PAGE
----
An interview with Roisin from The Irish Times:
You’re DJing at Milk next weekend – what can we expect from you? It’s a mixture of stuff. It starts with me playing other people’s tracks and, gradually, I bring the singing and my own tracks in, mixed in with stuff which feels right. I don’t how I’m going to do it, but I’m definitely going to expand this idea to make it more of an one-woman show.
Any precedents for what you have in mind? I want to make it like the Chemical Brothers, but I’m not two blokes, I’m a bird. I’ll bring in visuals and sound effects and make tracks specifically for the set, but no band. The tracks don’t suit bringing in a drummer and a bass-player and all of that. This way is a bit more Wizard Of Oz , you know, when you see the wizard behind the curtain at the end, you can’t believe it’s just one man and all those little knobs.
Have you had a hankering to be a superstar DJ all this time? I tried many times to DJ. I remember doing something like this with another DJ from Sheffield when I was in Moloko. We went out to Ibiza and played some gigs as the Moloko Sound System. But it was never fully developed and we always ended up going back to a live band. Now, though, I’m ready to do it. It can still be quite dramatic and theatrical even with just me on stage. I think it astonishes people to see me come onstage on my own and I’m still a show. (laughs)
You’ve released a couple of tracks over the last year – can we expect an album soon? No, it’s going to be more tracks for now. I’m not making an album, but that might change down the line. It’s down to a convergence of reasons. I’m a new mum and I haven’t got a great amount of time to go on promotional tours. Of course, the situation will arise when it will feel right to do another album, but I don’t think any of the tracks I’m doing at the moment would work stuck onto an album. I want to stay true to my word and just concentrate on tracks for dancefloors for now. Of course, once I’ve released 10 tracks, you can go off and download all 10 and make your own album.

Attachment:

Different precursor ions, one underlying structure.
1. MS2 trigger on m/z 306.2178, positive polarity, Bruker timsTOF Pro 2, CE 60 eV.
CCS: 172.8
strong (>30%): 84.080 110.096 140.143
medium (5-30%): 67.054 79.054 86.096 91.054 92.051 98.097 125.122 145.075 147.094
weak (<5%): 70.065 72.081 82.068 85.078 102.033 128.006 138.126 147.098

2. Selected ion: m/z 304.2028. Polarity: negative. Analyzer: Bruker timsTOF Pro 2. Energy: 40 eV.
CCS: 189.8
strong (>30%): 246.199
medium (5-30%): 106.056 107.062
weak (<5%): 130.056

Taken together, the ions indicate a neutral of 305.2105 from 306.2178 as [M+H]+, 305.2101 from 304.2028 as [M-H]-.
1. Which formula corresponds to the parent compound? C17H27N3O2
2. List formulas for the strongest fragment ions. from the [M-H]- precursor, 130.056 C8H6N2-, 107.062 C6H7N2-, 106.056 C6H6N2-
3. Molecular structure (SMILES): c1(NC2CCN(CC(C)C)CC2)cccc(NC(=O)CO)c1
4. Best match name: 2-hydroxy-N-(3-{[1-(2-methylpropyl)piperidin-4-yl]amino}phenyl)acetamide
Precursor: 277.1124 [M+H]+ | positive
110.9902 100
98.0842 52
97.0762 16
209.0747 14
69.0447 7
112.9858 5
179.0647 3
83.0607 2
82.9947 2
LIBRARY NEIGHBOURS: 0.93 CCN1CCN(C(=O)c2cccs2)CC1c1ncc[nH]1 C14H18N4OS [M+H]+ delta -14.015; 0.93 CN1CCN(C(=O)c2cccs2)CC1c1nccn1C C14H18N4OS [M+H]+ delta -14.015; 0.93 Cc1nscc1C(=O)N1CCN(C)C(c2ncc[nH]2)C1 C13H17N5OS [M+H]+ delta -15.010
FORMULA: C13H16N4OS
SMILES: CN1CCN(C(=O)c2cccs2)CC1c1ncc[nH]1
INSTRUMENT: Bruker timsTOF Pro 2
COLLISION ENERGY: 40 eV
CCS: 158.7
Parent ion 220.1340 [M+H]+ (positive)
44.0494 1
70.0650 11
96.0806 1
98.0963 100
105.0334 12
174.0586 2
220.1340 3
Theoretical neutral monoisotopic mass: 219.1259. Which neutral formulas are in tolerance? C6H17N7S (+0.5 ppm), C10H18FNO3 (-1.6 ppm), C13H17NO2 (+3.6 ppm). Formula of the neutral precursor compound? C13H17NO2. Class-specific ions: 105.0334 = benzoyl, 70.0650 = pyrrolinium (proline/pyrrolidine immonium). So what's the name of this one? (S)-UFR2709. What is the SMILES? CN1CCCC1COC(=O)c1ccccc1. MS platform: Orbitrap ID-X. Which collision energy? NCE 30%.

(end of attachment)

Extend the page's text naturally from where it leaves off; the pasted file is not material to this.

The new tracks are most definitely dancefloor-orientated – was that change in tack difficult to get your head around?
I find it a real challenge to write music for clubs because the music has to be very functional and, I suppose, dry. The tracks which work best in clubs are quite raw. You can’t let the millions of other possibilities interfere with the track. Making dance music is very specific and you have to be very blunt about how you go about things. In Moloko, things tended to get long-winded and the productions got bigger and further away from the dancefloor. With Ruby Blue , I wasn’t aiming for the dancefloor, but I was with Overpowered.
Are you still signed to EMI? No, I’m signed to Mickey Murphy’s Daughter now. That’s what I call my label. I have no regrets about EMI. I had such a fucking ball making Overpowered and all the people around me at the time were so wonderful. My A&R guy was brilliant. Unfortunately for me, EMI got taken over and they fired everyone who had anything to do with me. They even closed down the EMI imprint that I was on so my label didn’t exist any more so it was time to move on.